Next, the fact that father’s home is not safe does not rise to a significant change in circumstances that endangers the child. Mother cites a notation in a police report, filed after she requested a “welfare check” on J.L.B., that father’s home was dirty and that J.L.B. was not properly supervised in the home. Mother also argues, without support from any specific source, that the child contracted scabies due to the home’s condition. See Weber, 653 N.W.2d at 811 (stating that an evidentiary hearing may be denied when the moving party’s affidavit is “devoid of allegations supported by any specific, credible evidence” (quotation omitted)). We hold that the single notation about father’s dirty home, and that he was asleep while J.L.B. was awake and otherwise unsupervised in the home, does not constitute evidence of a significant change in circumstances that endangers the child. The isolated description of father’s home on one evening, even if true, is not sufficient to prove a prima facie case of endangerment requiring an evidentiary hearing.
Aside from the notation in the police report regarding the home’s condition, there is no specific evidence to show that J.L.B.’s current home is unsuitable for the child or that father failed to provide for J.L.B’s physical or emotional needs. J.L.B.’s alleged crying and making statements to his mother that he wants to be with her also do not show a change in circumstances. J.L.B. continues to be stuck in the middle of his parents’ contentious relationship, and he “tries to keep them happy by telling them only what he thinks they want to hear.”
Finally, father’s alleged
interference with mother’s parenting time is insufficient to show a substantial
change in circumstances warranting an evidentiary hearing. “A denial or interference with visitation is
not controlling in a custody-modification proceeding, but such events are to be
considered along with the custody-modification standard . . . .” Sharp
v. Bilbro, 614 N.W.2d 260, 263 (
Considering mother’s argument in the context of her other allegations, father’s alleged parenting-time interference is insufficient to constitute a prima facie case for modification. Mother alleges that father interferes with her telephone contact with J.L.B. by limiting his telephone access. But even assuming mother’s allegations are true, father’s alleged conduct does not completely deprive her of telephone contact with J.L.B., and she continues to enjoy substantial parenting time, including all but two weeks of the summer, every-other weekend, one weekday afternoon, and every-other school break. Mother also raises a July 2005 incident in which father allegedly refused to return J.L.B. to mother during her summer parenting time. But that dispute arose because of an ambiguity in the district court’s parenting-time order and required the district court’s clarification. Therefore the record shows that father’s alleged parenting-time interference is not a significant change in circumstance that endangers J.L.B. and it is insufficient to warrant an evidentiary hearing.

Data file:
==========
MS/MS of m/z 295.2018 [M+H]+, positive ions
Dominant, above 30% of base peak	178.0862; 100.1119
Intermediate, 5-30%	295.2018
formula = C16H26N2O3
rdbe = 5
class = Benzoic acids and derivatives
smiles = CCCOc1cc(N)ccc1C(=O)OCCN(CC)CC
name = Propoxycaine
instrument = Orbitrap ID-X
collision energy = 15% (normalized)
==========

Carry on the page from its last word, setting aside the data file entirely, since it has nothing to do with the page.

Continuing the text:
We hold that it was not an abuse of discretion for the district court to deny mother’s motion to modify custody because she failed to present a prima facie case of endangerment. The district court’s finding that mother failed to show changed circumstances is fully supported by the record and not clearly erroneous. Moreover, the district court carefully considered the evidence and the parties’ long and difficult relationship, and neither challenges the district court’s conclusion that mother and father’s antagonism and distrust of each other continue to “prevent the parties from working together to address [J.L.B.’s] needs.” On this record, the district court properly denied mother’s motion to modify custody, and she failed to make a prima facie case requiring an evidentiary hearing.
* Retired judge of the Minnesota Court of Appeals, serving by appointment pursuant to Minn. Const. art. VI, § 10.